all in the mind.
The truth is still our mantra.

I love my daughter.
This disease be good goddamned;
you can't have her!
Love and truth will win;
this is my daughter!

Ever On, Ever On

I was born a part of every road,
my spine the white lines
leading to undefined horizon;
four legs running and the stars' design,
constant change by the roadside.

Black ribbon that ties the world,
moves the dust in devils,
moves clouds and mountains,
moves my journey ever on, ever on.

Winding lanes there and back again,
hedgerows and chalk horses on hills,
standing stones mark movement still;
four legs running and a red-maned Queen
riding her lion by the roadside.

Jungle vines and sindur lines,
jasmine, joss sticks and jeweled
elephants still stream through dreams;
four legs running and Quan Yin
on striped tiger by the roadside.

Using and leaving the road to rest
upon the Mama's belly and breast,
cleft of a red rock canyon;
four legs running and Grandmother
calling for a ride by the roadside.

The road to your side and our goodbye,
a circle begins where a circle ends
friends destined to meet again;
four legs running and the old Grey
matching stride for stride by the roadside.

Black ribbon that ties the world,
moves the dust in devils,
moves clouds and mountains,
moves my journey ever on, ever on.

War Is Hell

Some of us were born
in the trenches,
secrets were
the barbed spirals red,
honour and blood.
If you could make it through,
there was a minefield
waiting beyond.

There in the stench you watched
as comrades disappeared, dead
or deep within their wounds,
and you decided to survive
by the grace of gods or
your own gonads.

In the mud of memories
you crawled,
asking to be suckled,
oh Mother, oh Mother,
help me to live,
love me, please.

There you saw her,
there on your belly
tasting blood, she gave you
the tiniest of wildflowers,
uncrushed by battling boots,
uncrushed and content
in its being,
in its being.

You can slake your thirst,
even in Hell and a battlefield,
after all is said and done,
is still a meadow passed-through.
Some of us found a path
made by tiny wildflowers
between buried mines and
that which was our enemy
welcomed us home.

Of Balance & Sweet Mystery

Grandmother Grandmother, my heart is your drum
in seasons that have passed and in seasons to come.
Grandmother Grandmother, unbraid my hair,
bathe me in sweetgrass, be with me in prayer.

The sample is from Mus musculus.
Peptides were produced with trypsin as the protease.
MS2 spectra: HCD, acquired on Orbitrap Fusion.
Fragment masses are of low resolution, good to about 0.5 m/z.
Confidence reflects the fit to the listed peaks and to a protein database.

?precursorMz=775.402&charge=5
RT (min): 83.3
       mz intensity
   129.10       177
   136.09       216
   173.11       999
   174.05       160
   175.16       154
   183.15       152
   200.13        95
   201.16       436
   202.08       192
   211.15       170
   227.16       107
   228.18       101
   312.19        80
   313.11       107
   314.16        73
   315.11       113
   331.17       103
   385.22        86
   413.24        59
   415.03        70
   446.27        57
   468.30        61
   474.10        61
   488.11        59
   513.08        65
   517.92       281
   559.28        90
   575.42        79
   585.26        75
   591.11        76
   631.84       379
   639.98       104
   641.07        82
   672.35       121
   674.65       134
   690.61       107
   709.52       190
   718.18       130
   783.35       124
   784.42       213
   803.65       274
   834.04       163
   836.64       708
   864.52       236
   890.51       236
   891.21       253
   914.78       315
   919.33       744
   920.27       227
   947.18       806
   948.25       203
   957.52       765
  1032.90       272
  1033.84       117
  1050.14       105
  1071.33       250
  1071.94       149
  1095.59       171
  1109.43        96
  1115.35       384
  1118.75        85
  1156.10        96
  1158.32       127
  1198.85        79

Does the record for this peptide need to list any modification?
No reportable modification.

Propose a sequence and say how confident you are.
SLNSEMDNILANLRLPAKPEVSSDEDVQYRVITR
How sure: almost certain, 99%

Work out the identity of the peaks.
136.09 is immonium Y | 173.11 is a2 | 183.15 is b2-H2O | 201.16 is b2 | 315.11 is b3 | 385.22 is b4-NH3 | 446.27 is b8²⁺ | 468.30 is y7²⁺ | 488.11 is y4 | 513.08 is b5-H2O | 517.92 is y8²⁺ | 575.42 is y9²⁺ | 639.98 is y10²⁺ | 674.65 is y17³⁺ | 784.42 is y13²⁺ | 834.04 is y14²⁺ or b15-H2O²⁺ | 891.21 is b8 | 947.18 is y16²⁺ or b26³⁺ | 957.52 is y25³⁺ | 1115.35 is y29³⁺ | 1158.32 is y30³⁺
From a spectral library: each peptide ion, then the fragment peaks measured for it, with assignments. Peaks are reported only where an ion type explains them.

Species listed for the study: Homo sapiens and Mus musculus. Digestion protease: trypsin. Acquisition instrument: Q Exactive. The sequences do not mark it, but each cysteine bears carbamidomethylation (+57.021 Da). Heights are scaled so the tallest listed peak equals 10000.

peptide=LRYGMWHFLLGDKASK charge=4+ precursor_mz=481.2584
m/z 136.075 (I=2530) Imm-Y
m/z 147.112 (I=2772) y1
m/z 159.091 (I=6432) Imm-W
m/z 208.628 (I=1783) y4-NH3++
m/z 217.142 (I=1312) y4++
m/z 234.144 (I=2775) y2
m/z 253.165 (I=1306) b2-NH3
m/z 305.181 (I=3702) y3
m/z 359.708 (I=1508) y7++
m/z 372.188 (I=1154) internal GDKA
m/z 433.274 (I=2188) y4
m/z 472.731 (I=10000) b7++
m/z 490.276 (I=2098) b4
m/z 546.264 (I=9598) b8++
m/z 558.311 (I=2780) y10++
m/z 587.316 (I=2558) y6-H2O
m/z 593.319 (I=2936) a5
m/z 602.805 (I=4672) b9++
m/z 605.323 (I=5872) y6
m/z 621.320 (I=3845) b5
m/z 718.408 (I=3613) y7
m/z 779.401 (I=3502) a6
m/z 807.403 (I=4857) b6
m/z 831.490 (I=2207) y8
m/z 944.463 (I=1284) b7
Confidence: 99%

Grandmother Grandmother, wash me in light,
wrap me in mystery's indigo night.
Grandmother Grandmother, hold me to you breast,
feed me your wisdom and comfort my quest.

Grandaughter Grandaughter, your heart is my drum
in past times of being and times yet to come.
Grandaughter Grandaughter, let me comb your hair,
light up the sage, let me wrap you in prayer,
sweet mystery there,
the depth a woman shares.

Grandfather Grandfather, my hands are your fire,
trusting and dancing are all that's required.
Grandfather Grandfather, I braid back my hair
and set to the work we humans all share.
Grandfather Grandfather, help me today
among my relations I touch on the way.
Grandfather Grandfather, walk by my side
in rhythm with my heart and the ocean's tide.

Grandaughter Grandaughter, your hands are my fire,
open and ready to do what's required.
Grandaughter Grandaughter, walk here by me,
we'll share the stories, the ones yet to be,
sweet mystery,
the distance a man can see.

In the distant depths of my chemical sea,
Grandmother, Grandfather,
the God that made me.
When I need counsel,
the balance I see,
is to walk beside Him and
sit next to She.
When I need counsel,
the balance I see,
is to walk beside Him and
sit next to She.

Artwork by Charles Frizzel

When Christ and Mohammed Meet

When Christ and
Mohammed meet,
they greet one another
like loving brothers,
why can't we do the same;
must it be Crusades
in their name for
more accursed gain?

They both speak of love
and what we're made of,
choices, voices
and reason,
rejoicing and fasting
in season,
intent and service
and freedom.

The both shed tears
over follies and fears,
Man's inhumanity
to Man,
human calamity
to land,
buried oil in a sea
of sand.

When Christ and
Mohammed meet,
they take their seats
as prophets of peace
and greet one another
as loving brothers,
why can't we do the same;
end the Crusades
in their name for
some accursed gain?

Then we will meet
and greet one another
as sisters and brothers
in Christ and
Mohammed's name,
and so cleanse
the bloody stain,
from the cross,
from crescent moon;
dragonflies land on
a soldier's tomb,
its shadow lifting
from a maiden's womb.

Monday, October 26, 2009